By Terrence McCoy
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By Chuck Strouse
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By Ciara LaVelle, Kat Bein, Carolina Del Busto, and Liz Tracy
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The University of Miami's superstar wide receiver Andre Johnson, a big factor in this year's Rose Bowl win, was hammered February 19 by a post-season gang tackle. A group of his fellow students, sitting as the Undergraduate Honor Council, voted to suspend him for two semesters beginning this fall. That effectively quashed Johnson's expected return to the Hurricanes next season when the team defends its national championship. A panel of five delivered the hit because, New Times has learned, last year Johnson was caught cheating on a sociology exam, and then three months later turned in a plagiarized term paper for another sociology course.
But relax, sports fans. Thanks to some creative off-field blocking by UM administrators who handled his appeal, Johnson has wriggled free. The former Pop Warner quarterback for the Opa-locka Optimists and Miami Senior High grad -- now a 6-3, 220-pound speedy sophomore -- will be suspended only for UM's two 25-day summer sessions, allowing him to suit up for the Hurricanes right on schedule.
All isn't smooth on UM's campus, however. Word of the reduced punishment has angered some students and faculty familiar with the Johnson case, many details of which are confidential because state and federal laws forbid colleges and universities from disclosing a student's records without his or her permission. Campus sources are afraid to comment for fear of being punished by the administration or even sued by Johnson. But those constraints don't blunt more general criticism. "Lots of professors are upset at the sway the athletic program has over academic departments," said one tenured professor who teaches at UM's College of Arts and Sciences. "The athletic-department people don't want an even playing field. They want it weighted on their side."
Several members of the student honor council declined to discuss the issue, saying that dean of students William Sandler, who serves as secretary of their council, instructed them to refer all inquiries to him. "I do the best I can," sighed one member when asked if she was frustrated by honor-council sanctions being reduced. "We try to do a good job." Sandler refused comment and did not respond to written questions delivered to his office.
"That's apparently the way it works at UM," said a senior majoring in communications. "When they're in high school, a lot of these black kids get sold this dream and duped into playing sports, and then the university makes a lot of money off them. They're like indentured servants and they get breezed through their classes."
The Johnson controversy is but one example of a conflict that occurs nationwide at schools where guardians of scholastic excellence butt heads with athletic departments that run what are essentially semiprofessional football teams. And UM's football program is indeed formidable. Even people who are not fans of the sport sat up as the Hurricanes crushed the Nebraska Cornhuskers in the Rose Bowl this past January 3. By halftime quarterback Ken Dorsey had thrown three touchdown passes, two of them to Johnson, and the score was 34 to 0. The Dorsey-Johnson combo earned the duo a co-MVP award for the game. Johnson ended the day with seven receptions for 199 yards, a UM record for a bowl game. "The Perfect Storm," as some sportswriters dubbed the new national champions, left Nebraska's hopes scattered. The 37-to-14 victory was a glorious end to an undefeated season for the 'Canes.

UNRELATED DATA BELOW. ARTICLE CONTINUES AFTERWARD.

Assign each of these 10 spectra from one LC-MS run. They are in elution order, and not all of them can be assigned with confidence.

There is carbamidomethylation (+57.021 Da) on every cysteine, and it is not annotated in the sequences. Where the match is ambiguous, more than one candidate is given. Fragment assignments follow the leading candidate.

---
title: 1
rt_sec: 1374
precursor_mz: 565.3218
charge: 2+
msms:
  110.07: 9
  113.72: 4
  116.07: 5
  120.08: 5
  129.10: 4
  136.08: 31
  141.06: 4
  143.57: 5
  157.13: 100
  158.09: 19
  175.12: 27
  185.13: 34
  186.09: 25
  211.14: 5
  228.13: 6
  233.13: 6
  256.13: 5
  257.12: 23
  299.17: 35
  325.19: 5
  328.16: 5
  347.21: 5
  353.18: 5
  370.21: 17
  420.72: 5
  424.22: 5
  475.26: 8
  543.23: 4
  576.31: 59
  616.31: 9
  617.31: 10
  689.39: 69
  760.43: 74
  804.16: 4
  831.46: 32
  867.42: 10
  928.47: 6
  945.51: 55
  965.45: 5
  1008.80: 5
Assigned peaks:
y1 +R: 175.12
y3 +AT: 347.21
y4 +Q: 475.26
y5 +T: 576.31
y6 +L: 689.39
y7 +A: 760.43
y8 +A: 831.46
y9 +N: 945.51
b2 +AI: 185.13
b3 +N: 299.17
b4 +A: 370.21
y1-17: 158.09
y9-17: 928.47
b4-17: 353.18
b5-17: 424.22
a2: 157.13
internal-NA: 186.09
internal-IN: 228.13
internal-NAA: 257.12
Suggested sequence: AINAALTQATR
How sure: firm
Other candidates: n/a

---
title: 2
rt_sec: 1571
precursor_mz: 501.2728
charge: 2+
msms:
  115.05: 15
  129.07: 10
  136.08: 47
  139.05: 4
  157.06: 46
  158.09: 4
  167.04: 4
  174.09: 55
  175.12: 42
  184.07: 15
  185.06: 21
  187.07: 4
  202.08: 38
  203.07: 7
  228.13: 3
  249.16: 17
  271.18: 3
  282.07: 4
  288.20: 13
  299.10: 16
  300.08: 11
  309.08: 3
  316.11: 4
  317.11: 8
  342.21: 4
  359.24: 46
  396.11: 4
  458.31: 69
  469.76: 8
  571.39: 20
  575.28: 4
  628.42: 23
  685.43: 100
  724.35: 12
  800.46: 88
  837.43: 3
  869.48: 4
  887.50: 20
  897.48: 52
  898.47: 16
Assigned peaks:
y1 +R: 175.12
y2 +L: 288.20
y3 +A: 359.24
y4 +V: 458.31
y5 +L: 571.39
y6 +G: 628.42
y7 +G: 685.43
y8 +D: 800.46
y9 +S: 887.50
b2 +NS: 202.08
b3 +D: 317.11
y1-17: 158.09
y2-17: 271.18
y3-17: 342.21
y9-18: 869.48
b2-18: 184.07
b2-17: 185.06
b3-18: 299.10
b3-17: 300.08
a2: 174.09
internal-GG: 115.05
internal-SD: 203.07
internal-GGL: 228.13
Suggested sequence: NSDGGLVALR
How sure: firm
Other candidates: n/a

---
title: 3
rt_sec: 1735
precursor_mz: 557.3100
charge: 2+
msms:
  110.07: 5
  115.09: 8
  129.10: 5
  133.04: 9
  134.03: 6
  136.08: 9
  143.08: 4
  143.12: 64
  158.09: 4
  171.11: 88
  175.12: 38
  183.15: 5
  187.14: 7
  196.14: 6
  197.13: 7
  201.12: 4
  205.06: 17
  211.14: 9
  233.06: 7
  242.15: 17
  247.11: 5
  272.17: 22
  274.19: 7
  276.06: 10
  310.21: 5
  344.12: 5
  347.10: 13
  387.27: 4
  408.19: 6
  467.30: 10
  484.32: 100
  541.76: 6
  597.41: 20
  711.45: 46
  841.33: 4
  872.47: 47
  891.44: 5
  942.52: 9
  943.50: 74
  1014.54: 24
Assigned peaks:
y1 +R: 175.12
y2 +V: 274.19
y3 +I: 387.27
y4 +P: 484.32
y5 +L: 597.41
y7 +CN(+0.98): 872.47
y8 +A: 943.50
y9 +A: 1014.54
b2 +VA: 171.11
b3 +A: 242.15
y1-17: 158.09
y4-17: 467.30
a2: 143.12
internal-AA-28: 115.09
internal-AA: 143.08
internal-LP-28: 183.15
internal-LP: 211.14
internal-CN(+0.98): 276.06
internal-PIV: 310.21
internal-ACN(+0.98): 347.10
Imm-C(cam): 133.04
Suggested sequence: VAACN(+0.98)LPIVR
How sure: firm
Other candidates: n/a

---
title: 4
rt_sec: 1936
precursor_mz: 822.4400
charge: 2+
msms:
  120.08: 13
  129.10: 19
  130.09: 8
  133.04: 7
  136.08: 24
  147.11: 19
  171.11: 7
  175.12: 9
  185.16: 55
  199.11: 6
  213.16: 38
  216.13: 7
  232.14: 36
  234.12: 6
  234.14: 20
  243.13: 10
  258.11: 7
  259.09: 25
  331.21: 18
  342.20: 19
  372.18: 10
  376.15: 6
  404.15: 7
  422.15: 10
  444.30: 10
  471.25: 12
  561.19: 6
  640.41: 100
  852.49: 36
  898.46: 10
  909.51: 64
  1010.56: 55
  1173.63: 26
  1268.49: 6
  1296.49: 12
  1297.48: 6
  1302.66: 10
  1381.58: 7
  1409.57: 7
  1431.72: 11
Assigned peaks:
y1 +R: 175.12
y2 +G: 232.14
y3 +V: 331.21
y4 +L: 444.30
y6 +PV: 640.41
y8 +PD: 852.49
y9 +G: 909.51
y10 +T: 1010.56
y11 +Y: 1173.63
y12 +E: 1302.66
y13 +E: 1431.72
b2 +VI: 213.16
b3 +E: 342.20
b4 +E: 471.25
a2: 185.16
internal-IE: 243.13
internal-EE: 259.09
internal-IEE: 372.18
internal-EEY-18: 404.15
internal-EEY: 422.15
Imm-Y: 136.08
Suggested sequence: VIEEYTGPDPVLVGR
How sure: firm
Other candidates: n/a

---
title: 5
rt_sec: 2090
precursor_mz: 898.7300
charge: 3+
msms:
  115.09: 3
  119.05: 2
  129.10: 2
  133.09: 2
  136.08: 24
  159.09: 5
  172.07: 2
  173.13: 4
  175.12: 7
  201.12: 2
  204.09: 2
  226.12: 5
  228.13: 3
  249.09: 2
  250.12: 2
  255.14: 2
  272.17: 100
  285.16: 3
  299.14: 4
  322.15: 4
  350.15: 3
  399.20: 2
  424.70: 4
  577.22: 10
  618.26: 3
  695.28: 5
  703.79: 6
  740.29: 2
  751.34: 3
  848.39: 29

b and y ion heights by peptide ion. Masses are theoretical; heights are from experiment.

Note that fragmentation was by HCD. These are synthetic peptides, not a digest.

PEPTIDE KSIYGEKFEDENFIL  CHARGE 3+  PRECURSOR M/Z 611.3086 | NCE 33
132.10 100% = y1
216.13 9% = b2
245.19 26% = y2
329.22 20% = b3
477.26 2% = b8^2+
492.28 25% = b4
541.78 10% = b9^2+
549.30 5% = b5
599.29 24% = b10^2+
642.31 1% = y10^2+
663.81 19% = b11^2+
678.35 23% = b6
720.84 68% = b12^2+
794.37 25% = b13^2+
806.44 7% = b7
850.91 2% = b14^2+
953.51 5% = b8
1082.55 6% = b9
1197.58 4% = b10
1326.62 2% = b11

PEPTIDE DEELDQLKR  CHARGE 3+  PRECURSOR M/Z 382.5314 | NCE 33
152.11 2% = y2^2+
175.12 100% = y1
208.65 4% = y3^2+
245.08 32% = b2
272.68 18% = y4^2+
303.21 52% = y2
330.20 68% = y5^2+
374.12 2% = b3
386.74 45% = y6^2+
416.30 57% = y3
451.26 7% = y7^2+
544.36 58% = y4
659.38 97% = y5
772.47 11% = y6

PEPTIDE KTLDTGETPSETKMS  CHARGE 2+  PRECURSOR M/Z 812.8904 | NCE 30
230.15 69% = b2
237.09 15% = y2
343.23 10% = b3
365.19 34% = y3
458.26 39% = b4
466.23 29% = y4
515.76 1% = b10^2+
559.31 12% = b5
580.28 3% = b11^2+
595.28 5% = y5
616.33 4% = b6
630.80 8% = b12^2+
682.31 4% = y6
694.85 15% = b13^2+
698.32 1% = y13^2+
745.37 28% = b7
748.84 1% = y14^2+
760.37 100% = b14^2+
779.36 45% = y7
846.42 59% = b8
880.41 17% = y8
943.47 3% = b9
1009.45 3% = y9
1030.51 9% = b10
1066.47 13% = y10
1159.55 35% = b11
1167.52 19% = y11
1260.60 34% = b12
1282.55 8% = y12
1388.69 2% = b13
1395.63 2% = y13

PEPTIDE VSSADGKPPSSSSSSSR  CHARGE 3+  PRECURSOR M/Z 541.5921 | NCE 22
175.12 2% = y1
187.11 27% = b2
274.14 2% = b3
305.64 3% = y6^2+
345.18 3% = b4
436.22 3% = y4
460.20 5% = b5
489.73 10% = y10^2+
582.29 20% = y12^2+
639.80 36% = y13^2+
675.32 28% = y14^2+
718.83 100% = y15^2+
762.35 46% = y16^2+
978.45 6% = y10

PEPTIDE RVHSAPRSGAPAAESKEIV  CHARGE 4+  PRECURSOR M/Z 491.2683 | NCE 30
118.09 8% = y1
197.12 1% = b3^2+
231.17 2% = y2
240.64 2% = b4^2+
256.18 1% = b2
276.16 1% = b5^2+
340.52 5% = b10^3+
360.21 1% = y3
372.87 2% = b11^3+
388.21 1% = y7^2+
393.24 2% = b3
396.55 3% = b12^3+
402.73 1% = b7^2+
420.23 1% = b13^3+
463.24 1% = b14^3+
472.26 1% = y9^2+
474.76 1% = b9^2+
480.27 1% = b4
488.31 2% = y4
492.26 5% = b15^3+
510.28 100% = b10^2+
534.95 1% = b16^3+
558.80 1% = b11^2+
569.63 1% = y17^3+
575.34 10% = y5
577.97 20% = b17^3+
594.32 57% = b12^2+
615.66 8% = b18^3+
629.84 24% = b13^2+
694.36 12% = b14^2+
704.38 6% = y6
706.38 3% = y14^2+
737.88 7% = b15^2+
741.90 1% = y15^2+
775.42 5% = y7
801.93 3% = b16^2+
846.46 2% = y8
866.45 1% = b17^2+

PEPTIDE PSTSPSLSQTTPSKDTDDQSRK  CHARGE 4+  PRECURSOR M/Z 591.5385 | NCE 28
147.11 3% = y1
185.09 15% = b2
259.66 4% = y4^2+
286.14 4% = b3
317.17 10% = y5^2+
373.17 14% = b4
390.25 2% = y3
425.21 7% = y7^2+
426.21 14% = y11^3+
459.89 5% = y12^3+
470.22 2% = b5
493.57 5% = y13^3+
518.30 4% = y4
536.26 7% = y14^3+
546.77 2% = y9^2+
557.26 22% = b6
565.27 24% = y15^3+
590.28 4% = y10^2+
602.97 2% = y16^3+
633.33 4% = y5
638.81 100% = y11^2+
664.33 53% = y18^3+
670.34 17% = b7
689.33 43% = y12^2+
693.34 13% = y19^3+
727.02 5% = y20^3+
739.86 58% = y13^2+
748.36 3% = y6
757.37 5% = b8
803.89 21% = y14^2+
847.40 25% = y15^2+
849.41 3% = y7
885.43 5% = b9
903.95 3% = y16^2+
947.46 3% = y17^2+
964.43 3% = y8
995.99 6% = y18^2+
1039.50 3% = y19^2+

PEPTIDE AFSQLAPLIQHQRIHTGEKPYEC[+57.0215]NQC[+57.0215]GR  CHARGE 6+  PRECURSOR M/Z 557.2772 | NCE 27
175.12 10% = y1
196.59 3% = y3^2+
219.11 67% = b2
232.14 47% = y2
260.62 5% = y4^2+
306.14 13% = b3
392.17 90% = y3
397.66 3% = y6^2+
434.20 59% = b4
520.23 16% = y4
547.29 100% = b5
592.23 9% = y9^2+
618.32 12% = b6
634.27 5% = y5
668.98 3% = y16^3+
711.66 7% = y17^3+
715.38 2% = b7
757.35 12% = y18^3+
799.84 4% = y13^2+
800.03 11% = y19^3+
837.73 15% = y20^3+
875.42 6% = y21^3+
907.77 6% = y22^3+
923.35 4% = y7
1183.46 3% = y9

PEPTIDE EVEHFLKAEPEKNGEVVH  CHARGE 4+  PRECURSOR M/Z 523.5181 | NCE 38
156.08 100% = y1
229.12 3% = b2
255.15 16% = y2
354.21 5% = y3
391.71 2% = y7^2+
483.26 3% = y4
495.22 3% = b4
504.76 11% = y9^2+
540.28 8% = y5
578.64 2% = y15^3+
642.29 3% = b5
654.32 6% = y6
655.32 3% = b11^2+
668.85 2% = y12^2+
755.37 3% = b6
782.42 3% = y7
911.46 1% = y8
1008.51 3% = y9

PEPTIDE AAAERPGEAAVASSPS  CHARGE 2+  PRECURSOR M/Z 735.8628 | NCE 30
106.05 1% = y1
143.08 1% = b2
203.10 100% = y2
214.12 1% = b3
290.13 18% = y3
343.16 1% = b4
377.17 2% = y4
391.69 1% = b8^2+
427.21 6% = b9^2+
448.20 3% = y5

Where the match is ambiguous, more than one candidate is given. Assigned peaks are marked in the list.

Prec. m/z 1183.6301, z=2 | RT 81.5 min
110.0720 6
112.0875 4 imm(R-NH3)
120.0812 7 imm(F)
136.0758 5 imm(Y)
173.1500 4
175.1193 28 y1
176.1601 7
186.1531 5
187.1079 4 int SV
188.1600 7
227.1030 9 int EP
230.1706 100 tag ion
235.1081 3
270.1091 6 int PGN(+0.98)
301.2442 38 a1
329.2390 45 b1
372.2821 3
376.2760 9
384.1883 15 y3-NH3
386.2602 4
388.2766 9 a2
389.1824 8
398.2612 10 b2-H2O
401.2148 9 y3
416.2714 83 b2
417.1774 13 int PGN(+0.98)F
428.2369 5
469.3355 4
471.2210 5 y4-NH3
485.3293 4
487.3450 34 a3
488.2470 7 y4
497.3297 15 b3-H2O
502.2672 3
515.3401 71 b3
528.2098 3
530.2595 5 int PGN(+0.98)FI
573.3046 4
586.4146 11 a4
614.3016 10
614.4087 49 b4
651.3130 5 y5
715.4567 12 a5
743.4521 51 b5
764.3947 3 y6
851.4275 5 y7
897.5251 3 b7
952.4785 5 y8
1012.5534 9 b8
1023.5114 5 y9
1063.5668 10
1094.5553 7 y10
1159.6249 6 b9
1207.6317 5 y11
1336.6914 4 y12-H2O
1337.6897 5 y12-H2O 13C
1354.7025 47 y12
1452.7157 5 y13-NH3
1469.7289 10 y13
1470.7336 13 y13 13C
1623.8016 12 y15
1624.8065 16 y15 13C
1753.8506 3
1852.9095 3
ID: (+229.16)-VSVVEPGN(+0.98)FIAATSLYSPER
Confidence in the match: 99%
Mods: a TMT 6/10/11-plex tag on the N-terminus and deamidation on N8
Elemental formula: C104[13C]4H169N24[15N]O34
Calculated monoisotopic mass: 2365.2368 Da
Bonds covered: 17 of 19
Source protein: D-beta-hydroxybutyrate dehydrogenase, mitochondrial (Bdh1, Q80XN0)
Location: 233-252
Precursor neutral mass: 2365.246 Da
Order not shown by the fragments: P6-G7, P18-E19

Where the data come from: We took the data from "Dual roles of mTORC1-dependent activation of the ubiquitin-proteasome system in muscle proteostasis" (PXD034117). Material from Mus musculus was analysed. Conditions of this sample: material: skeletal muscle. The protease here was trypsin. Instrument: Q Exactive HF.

In early February, though, the celebratory afterglow began to dim. Dean of students Sandler sent Andre Johnson a letter notifying him of the plagiarism charge and instructing him to appear before a five-student honor council.
The saga, which New Times has gleaned from documents and sources familiar with the case, began on September 21 during an exam given by adjunct professor Thomas Petersen in Sociology 373, Courts and Society. Petersen is a retired Miami-Dade Juvenile Court judge, a former chief prosecutor for the Miami-Dade State Attorney's Office, and the recipient of numerous public-service awards for his work with inner-city youth. He would not comment for this article and referred New Timesto Sandler.
Two students alerted Petersen to the possibility that Andre Johnson and two other football players in the class had shared exam answers. Petersen investigated. "Each student had exactly the same correct and wrong answers," he wrote in a memo to the athletic department. "My attention to these one-hundred-percent correlations (unique to these three students in a class of 58) was initially based on the fact that the three papers were handed in at the same time." Petersen also found that Johnson had signed only five of the ten attendance sheets handed out by that point in the semester. Attendance was significant because the exam questions were based mostly on information Petersen presented in the classroom.
Several days later Petersen confronted the trio. According to his memo, a copy of which was obtained by New Times, they readily confessed and received failing grades on the test. At first the instructor was conciliatory. "I want to work with these students in every way possible," Petersen wrote, "and I certainly do not want to jeopardize their athletic eligibility or their standing within the university if there is an explanation or resolution that is fair to the other students who took the test." He met with Hurricanes football coach Larry Coker, who reportedly told him he would discuss the matter with Johnson individually and with the team as a whole.